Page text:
Also make a note of upcoming 2018 ABT tournaments with added money for USBGF members. Join now and be eligible for over $8000 in added money throughout the year!

Wisconsin State Backgammon Championship, August 24-25 Radisson, Madison WI, $375 added
3rd Silicon Valley Open, August 31-Sept 3, Courtyard by Marriott, San Jose, CA, $375 added.
Viking Classic,Sept 27-30, Renaissance, Bloomington MN, $375 added.
Sunny Florida Backgammon Championship, Oct 4-7, Circ Hotel, Hollywood, FL, $375 added.
Colorado State Championship, Oct 11-14, Holiday Inn East, Denver, $250 added.
6th Connecticut State Championship, Oct 18-21, Sheraton, Rocky Hill CT, $375 added.

3rd Silicon Valley Backgammon Open — $375 Added Money for USBGF members!

The
3rd Silicon Valley Open will be at the Courtyard by Marriott Silicon Valley, August 31 – September 3. Rooms are $110 single or $130 double. Call 408-383-3700 and make your reservations by August 16 to secure this special rate. All ABT events are scheduled plus the 49ers Gold Rush, the Limited Jackpot, Older and Wiser vs. Young Guns, Blitzes, Doubles, and Ted Chee’s Bounty.

$375 added money is available for USBGF members, so join or renew before you go. All first-time Novice entrants at the tournament will receive free one-year trial USBGF membership. Do encourage local club players and family members who are new to tournament play to give it a try.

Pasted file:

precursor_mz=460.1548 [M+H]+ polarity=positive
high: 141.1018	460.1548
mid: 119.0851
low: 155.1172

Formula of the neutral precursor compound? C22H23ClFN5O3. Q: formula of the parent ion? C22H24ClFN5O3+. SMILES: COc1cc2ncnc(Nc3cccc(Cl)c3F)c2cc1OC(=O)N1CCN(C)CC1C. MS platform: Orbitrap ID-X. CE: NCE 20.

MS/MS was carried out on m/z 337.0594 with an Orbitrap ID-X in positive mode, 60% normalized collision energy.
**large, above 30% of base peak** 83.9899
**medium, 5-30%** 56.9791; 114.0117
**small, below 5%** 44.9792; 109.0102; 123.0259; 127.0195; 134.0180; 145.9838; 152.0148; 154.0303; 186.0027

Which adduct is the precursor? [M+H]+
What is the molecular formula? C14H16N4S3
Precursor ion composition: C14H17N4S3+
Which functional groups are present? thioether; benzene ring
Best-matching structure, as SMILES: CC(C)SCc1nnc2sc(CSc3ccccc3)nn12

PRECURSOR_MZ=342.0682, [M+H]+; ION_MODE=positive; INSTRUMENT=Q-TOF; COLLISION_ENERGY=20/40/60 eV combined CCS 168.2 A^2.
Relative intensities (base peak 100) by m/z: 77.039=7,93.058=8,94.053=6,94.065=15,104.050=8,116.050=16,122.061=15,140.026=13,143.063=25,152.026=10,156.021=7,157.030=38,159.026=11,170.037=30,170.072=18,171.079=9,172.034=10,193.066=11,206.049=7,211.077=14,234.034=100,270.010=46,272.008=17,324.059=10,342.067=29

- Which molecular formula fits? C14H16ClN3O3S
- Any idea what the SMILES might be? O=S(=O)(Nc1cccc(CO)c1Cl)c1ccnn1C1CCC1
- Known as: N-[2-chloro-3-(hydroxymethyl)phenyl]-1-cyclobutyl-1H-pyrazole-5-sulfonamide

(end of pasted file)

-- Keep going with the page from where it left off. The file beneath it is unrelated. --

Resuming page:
Also make a note of upcoming 2018 ABT tournaments with added money for USBGF members. Join now and be eligible for over $8000 in added money throughout the year!

Wisconsin State Backgammon Championship, August 24-25 Radisson, Madison WI, $375 added.
2nd Montreal Open, Sept 13-16, Hampton Inn, Montreal, Canada, $375 added.
Viking Classic,Sept 27-30, Renaissance, Bloomington MN, $375 added.
Sunny Florida Backgammon Championship, Oct 4-7, Circ Hotel, Hollywood, FL, $375 added.
Colorado State Championship, Oct 11-14, Holiday Inn East, Denver, $250 added.
6th Connecticut State Championship, Oct 18-21, Sheraton, Rocky Hill CT, $375 added.

USBGF Intermediate Divisional XLV

Zarrir Abede Jr 2018

Congratulations to Zarrir Abede, Jr., winner of the Intermediate Divisional XLV. Zarrir defeated Tom Courts in the 13-point final. Stephanie Cochinos and James Timoney finished 3/4 in the 11-point semi-final. The Intermediate Divisional requires players have a Circuit Elo rating of 1500.00 and lower at the time of registration to enter the tournament.

See current ratings at Online Circuit Leaderboard.

Wisconsin State Backgammon Championships — $375 Added Money for USBGF members!